In November, the Russian government announced that RUB 635 billion ($9.7 billion) is planned to fund the National Project for Science until 2024, with the state government contributing RUB 405 billion ($6.2 billion) and RUB 231 billion ($3.5 billion) coming from “extra-budgetary resources.” Approximately RUB 135 billion ($2.1 billion) has already been approved for the next three years, and the government expects that R&D expenditures from all sources will grow faster than Russia’s GDP.

A key priority of the Project is upgrading research facilities and equipment, as well as the establishment of a minimum of 15 leading science and education centers. Improving and advancing research infrastructure is a significant goal of the Project, with all leading scientific centers in the country to receive cutting edge equipment, as 50% of the instruments are expected to be upgraded or replaced. President Putin announced a focus on equipping facilities with instruments that can accelerate technological innovation.

Additionally, the government has allocated RUB 9.9 billion ($150.6 million) in federal subsidies to increase the global competitiveness of 21 Russian academic institutions. The funding is part of the extra federal support to universities to improve their international standings, an initiative that began in 2013. This year, RUB 861 million ($13 million) will be allocated to the National University of Science and Technology MISIS and the Moscow Institute of Physics and Technology.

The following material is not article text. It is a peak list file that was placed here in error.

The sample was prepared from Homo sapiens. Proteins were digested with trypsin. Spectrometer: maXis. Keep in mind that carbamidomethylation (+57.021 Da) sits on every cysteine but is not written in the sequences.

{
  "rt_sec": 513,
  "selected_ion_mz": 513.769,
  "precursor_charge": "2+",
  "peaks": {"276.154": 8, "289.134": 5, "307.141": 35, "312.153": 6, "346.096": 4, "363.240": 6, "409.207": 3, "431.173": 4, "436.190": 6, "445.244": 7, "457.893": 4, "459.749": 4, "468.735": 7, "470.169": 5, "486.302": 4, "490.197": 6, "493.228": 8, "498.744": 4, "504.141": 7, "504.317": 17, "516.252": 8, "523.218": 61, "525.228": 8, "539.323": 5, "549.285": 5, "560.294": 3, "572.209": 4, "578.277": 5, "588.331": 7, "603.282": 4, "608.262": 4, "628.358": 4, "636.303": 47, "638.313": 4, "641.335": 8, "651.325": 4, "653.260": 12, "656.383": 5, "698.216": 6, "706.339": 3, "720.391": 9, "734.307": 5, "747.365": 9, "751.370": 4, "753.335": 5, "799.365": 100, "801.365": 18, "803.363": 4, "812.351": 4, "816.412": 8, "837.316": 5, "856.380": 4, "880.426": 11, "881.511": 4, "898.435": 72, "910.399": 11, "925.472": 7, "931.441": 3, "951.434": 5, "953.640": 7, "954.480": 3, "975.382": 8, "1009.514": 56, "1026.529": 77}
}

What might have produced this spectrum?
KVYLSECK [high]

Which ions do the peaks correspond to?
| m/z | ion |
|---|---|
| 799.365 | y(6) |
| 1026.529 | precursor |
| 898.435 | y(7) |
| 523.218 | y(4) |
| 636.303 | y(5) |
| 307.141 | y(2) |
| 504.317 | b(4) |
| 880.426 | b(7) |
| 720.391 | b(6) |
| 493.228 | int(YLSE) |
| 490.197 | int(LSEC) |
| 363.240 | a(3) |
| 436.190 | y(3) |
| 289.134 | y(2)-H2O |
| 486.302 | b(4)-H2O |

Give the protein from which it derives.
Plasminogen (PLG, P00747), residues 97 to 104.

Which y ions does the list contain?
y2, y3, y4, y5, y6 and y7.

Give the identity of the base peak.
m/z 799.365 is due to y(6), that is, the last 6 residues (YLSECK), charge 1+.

Simultaneously, the Ministry of Science and Higher Education is decreasing red tape at universities, including simplifying bureaucratic processes required to obtain experimental materials or prepare financial reports required for grants. The Ministry is expected to present its recommendations to streamline procedures in the first three months of 2019.

SourceUniversity World News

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